The alternative is the economy for the common good, of social good and ecological good. Economy should be about the well being of all human beings and all living beings, including nature. Its success is not measured in financial returns, profits or GDP growth, but in the investments the companies contribute towards the common good. It is an alternative that already exists.

However, if your aim is not GDP growth anymore, where would the jobs come from? Do you think it is possible to create job opportunities for all those who want them within the economy for the common good?

Companies in the private sector can be given incentive to create enough jobs. For example, they would not distribute profit to their owners but they would have to reinvest it within the company itself. And this means opening new positions and a better employment situation. The state can create public employment as well, for between 10 and 30 per cent of the working population. It can give incentives to private sector to create jobs from public procurement, ranging from tax incentives to conscious technological, regional and industrial policy. Then there is also an informal economy, like subsistence; we can grow things on our own, make things with our own hands or make repairs. That is both fun and meaningful. Of course, this should not fill up the whole day but as a complementary option it has been proven that it makes us happier. We can also share and cooperate in collaborative networks based on exchange. This is neither the public nor the private sector. The rules of the economy for the common good say ‘let’s create all of these sectors’. And the whole mosaic does not work, and we don’t have full employment, which is the goal, then the last resort is the state.

Another option is, of course, the reduction of working hours. In Austria, the ecological footprint is 4.8 times above the limits of the planet. In the end, we have two options: we can either reduce the working hours by 75 percent or we can increase ecological productivity by 400 percent. Maybe we can meet in the middle. Maybe it would not be 5 per cent of the population working on farms, but 10 per cent. Currently, farming is part of the private sector because farmers sell goods on the market but there is also space for subsistence.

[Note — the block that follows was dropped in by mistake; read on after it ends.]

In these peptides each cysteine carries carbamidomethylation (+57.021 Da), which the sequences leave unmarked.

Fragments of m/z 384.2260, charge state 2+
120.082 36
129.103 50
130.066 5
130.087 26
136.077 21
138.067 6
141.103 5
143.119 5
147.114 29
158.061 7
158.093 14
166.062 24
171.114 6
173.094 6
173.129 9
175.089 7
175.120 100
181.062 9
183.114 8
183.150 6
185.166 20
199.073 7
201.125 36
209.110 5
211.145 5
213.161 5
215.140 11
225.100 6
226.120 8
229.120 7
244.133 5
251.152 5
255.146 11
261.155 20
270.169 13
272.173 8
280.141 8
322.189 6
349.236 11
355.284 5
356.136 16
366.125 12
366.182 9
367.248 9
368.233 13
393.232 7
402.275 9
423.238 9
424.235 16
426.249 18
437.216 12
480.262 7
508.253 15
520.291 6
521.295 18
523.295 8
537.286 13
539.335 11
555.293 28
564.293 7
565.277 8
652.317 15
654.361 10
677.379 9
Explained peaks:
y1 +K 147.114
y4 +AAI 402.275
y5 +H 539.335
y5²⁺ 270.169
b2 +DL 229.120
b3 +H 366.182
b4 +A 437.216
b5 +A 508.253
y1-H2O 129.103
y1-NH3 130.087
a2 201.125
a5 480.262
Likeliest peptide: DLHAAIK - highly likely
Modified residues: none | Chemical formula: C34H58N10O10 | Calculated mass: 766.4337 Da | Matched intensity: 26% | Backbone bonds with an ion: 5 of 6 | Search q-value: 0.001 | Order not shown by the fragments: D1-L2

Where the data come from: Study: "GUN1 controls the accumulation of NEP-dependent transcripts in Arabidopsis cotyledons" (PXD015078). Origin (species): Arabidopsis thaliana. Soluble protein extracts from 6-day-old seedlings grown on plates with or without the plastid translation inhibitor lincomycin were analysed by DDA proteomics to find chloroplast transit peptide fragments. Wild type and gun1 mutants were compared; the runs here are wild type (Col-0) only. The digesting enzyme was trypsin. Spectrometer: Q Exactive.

Who would create money in this system?

We were quite clear about that, all money should be used for the public good. That means several things. First, democratic society makes the rules of the game. Second, the sole creator of money is the central bank in order to stop the current practice of commercial banks creating 90 percent of the money. Then the profit made by creating money goes to the people rather than to private banks.

What about the interest rates on loans, then?

My personal preference is that loan interests should be principally zero. In order for banks to survive, they can have a margin of 2-3 per cent. Therefore, the interest on saving would have to be minus 2-3 per cent. If you give it any thought, you will realize it benefits 90 per cent of the population. Today we have 10 per cent of the population being net interest winners and 90 per cent being net interest losers. That is because we have a positive interest system. If you switch to the negative interest system, this relation will be turned upside down. Companies will be free from the obligation to grow.

How much interest is there in creating the Economy for the Common Good?

Half of the regions in Austria now support companies that implement the Common Goods Balance Sheet using public money. There are also municipalities and towns that have decided to implement the Balance Sheet in the companies that they own, and some of them decided to prioritize dealing with companies that use the Balance Sheet.. The European Union is now implementing a directive on non-financial reporting that will be obligatory for companies with at least 500 employees. This is the first step towards the Common Goods Balance Sheet that we have created and that we propose.

 

Ed.note: This article was cross-posted to Political Critique.